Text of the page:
Dark chocolate could prevent heart problems in high-risk people

Daily consumption of dark chocolate can reduce cardiovascular events, such as heart attacks and strokes, in people with metabolic syndrome (a cluster of factors that increases the risk of developing heart disease and diabetes), finds a study.

Cardiovascular disease is the leading cause of death worldwide. Dark chocolate (containing at least 60% cocoa solids) is rich in flavonoids -- known to have heart protecting effects -- but this has only been examined in short term studies.

So a team of researchers used a mathematical model to predict the long-term health effects and cost effectiveness of daily dark chocolate consumption in 2,013 people already at high risk of heart disease.

Calcium score predicts future heart disease among adults with little or no risk factors

With growing evidence that a measurement of the buildup of calcium in coronary arteries can predict heart disease risk, found that the process of "calcium scoring" was also accurate in predicting the chances of dying of heart disease among adults with little or no known risk of heart disease.

Previous studies had found that calcium scores were effective in predicting heart disease among adults with known heart disease risk factors, such as hypertension, diabetes, dyslipidemia, current smoking or a family history of heart disease. The study examined 5,593 adults with no known heart disease risk or with minimal risk of heart disease, who had undergone coronary artery calcium screening by non-contrast cardiac computed tomography from 1991-2011.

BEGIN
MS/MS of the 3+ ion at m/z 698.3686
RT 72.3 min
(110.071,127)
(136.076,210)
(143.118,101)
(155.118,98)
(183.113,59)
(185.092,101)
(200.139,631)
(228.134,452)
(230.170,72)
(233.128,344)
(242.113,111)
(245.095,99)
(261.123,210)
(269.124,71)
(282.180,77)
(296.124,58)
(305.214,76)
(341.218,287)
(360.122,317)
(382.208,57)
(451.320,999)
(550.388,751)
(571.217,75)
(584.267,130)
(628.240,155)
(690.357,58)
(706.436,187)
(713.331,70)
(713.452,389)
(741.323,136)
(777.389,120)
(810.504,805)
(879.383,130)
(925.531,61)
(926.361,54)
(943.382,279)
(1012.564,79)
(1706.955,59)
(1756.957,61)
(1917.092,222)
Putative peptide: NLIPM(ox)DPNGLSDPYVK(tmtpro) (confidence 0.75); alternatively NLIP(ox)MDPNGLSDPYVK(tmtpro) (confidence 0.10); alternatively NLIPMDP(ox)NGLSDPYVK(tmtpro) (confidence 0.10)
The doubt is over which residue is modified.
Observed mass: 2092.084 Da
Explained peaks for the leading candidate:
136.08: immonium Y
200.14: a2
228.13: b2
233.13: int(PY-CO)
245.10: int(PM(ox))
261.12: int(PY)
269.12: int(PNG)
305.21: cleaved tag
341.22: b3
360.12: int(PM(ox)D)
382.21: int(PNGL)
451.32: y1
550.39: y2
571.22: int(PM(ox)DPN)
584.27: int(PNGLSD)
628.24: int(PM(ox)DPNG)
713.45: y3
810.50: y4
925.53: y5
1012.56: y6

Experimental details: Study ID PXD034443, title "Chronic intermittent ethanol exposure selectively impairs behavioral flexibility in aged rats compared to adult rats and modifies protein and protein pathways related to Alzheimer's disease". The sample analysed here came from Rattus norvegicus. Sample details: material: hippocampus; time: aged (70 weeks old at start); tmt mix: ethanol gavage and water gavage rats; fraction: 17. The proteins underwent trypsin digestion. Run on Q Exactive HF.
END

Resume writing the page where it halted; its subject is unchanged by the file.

Synairgen slumps by a third as AstraZeneca ditches asthma drug study

Synairgen Plc said its partner AstraZeneca Plc stopped a mid-stage study for testing Synairgen's drug candidate as a potential treatment for severe asthma, putting the brakes on the lead product in Synairgen's pipeline.

The drug developer's shares slumped more than a third to trade at 22.01 pence at 0722 GMT on the London Stock Exchange, becoming the biggest drag on the FTSE AIM Healthcare Index, according to Reuters.

Teenagers' brain connections 'make them learn differently'

Teenagers are often portrayed as thrill-seekers, but research suggests their brains are wired to learn from their experiences, which makes them better prepared for adulthood.

In a small study, they performed better than adults at a picture-based game and brain scans showed a higher level of brain activity, according to BBC.

Researchers said the role of the hippocampus in the brain was key.

Prescribing holidays 'could help fight infections'

Scientists are investigating whether prescribing holidays, music or a change of scene might boost our immune system and help us to fight off disease.

In tests on mice, they discovered that sprucing up their living space, with a running wheel, toys and a colourful box, did wonders for their T cells, according to BBC.

These cells are essential for immunity and help to protect against disease.